Gli scienziati creano cristalli che generano elettricità dal calore

I precedenti dispositivi termoelettrici utilizzavano elementi costosi e tossici. Gli scienziati hanno ora creato cristalli economici costituiti da rame, manganese, germanio e zolfo che possono convertire efficacemente il calore in elettricità.

Minerale solfuro sintetico con proprietà termoelettriche.

Nel tentativo di convertire in modo efficiente il calore in elettricità, materiali facilmente accessibili da materie prime innocue aprono nuovi orizzonti nello sviluppo dei cosiddetti materiali termoelettrici sicuri ed economici. Il rame metallico sintetico acquisisce una struttura complessa e microscopica attraverso semplici cambiamenti nella sua composizione, ponendo le basi per le sue proprietà desiderabili, secondo uno studio recentemente pubblicato sulla rivista. Anguandt Kimi.

Il nuovo materiale sintetico è composto da rame, manganese, germanio e zolfo ed è prodotto con un processo abbastanza semplice, spiega lo scienziato dei materiali Emmanuel Gilmou, ricercatore del CNRS presso il Laboratorio CRISMAT, Caen, Francia, e autore corrispondente dello studio. . “Le polveri vengono miscelate meccanicamente mediante macinazione a sfere per formare una fase di precristallizzazione, che viene poi condensata di 600 gradi.[{” attribute=””>Celsius. This process can be easily scaled up,” he says.

Thermoelectric materials convert heat to electricity. This is especially useful in industrial processes where waste heat is reused as valuable electric power. The converse approach is the cooling of electronic parts, for example, in smartphones or cars. Materials used in these kinds of applications have to be not only efficient, but also inexpensive and, above all, safe for health.

However, thermoelectric devices used to date make use of expensive and toxic elements such as lead and tellurium, which offer the best conversion efficiency. To find safer alternatives, Emmanuel Guilmeau and his team have turned to derivatives of natural copper-based sulfide minerals. These mineral derivatives are mainly composed of nontoxic and abundant elements, and some of them have thermoelectric properties.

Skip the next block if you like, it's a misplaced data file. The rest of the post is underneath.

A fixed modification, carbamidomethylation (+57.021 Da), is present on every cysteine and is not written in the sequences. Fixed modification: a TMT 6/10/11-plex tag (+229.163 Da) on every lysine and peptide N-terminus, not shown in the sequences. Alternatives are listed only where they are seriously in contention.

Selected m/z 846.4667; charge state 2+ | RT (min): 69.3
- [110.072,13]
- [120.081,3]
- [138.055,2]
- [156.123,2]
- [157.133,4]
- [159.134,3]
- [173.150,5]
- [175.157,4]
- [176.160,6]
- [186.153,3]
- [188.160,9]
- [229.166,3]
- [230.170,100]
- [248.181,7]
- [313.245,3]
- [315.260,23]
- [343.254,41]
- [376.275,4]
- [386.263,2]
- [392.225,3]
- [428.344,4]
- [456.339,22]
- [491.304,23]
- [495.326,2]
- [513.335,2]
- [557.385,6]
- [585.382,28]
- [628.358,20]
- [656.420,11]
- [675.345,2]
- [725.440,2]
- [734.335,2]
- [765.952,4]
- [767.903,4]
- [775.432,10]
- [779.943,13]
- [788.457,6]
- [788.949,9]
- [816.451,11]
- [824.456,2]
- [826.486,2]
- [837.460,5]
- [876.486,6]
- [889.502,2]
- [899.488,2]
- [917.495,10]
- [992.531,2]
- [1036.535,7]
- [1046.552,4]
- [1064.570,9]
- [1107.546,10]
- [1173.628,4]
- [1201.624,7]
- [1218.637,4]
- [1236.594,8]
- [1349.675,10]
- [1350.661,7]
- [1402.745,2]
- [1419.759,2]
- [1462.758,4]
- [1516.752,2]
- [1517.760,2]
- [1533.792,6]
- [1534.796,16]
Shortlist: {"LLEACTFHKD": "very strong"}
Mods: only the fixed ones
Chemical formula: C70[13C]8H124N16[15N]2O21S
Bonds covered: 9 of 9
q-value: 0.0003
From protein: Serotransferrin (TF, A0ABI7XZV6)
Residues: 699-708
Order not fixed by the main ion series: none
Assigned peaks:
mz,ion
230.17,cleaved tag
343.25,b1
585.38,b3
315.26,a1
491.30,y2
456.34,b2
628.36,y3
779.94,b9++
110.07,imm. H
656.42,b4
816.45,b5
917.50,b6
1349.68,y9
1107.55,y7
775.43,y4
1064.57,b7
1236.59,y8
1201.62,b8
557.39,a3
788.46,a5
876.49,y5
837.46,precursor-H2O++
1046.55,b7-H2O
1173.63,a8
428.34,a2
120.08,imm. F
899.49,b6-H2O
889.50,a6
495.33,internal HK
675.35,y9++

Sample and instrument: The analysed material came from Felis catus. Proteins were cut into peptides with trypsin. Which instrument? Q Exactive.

Now, the team has succeeded in producing a series of thermoelectric materials showing two crystal structures within the same material. “We were very surprised at the result. Usually, slightly changing the composition has little effect on the structure in this class of materials,” says Emmanuel Guilmeau describing their discovery.

The team found that replacing a small fraction of the manganese with copper produced complex microstructures with interconnected nanodomains, defects, and coherent interfaces, which affected the material’s transport properties for electrons and heat.

Emmanuel Guilmeau says that the novel material produced is stable up to 400 degrees Celsius (750 degrees Fahrenheit), a range well within the waste heat temperature range of most industries. He is convinced that, based on this discovery, novel cheaper, and nontoxic thermoelectric materials could be designed to replace more problematic materials.

Reference: “Engineering Transport Properties in Interconnected Enargite-Stannite Type Cu2+xMn1−xGeS4 Nanocomposites” by Dr. V. Pavan Kumar, S. Passuti, Dr. B. Zhang, Dr. S. Fujii, K. Yoshizawa, Dr. P. Boullay, Dr. S. Le Tonquesse, Dr. C. Prestipino, Prof. B. Raveau, Prof. P. Lemoine, Dr. A. Paecklar, Dr. N. Barrier, Prof. X. Zhou, Prof. M. Yoshiya, Dr. K. Suekuni, Dr. E. Guilmeau, 13 September 2022, Angewandte Chemie International Edition.
DOI: 10.1002/anie.202210600

Funding: Agence Nationale de la Recherche, Horizon 2020 Framework Programme, Japan Society for the Promotion of Science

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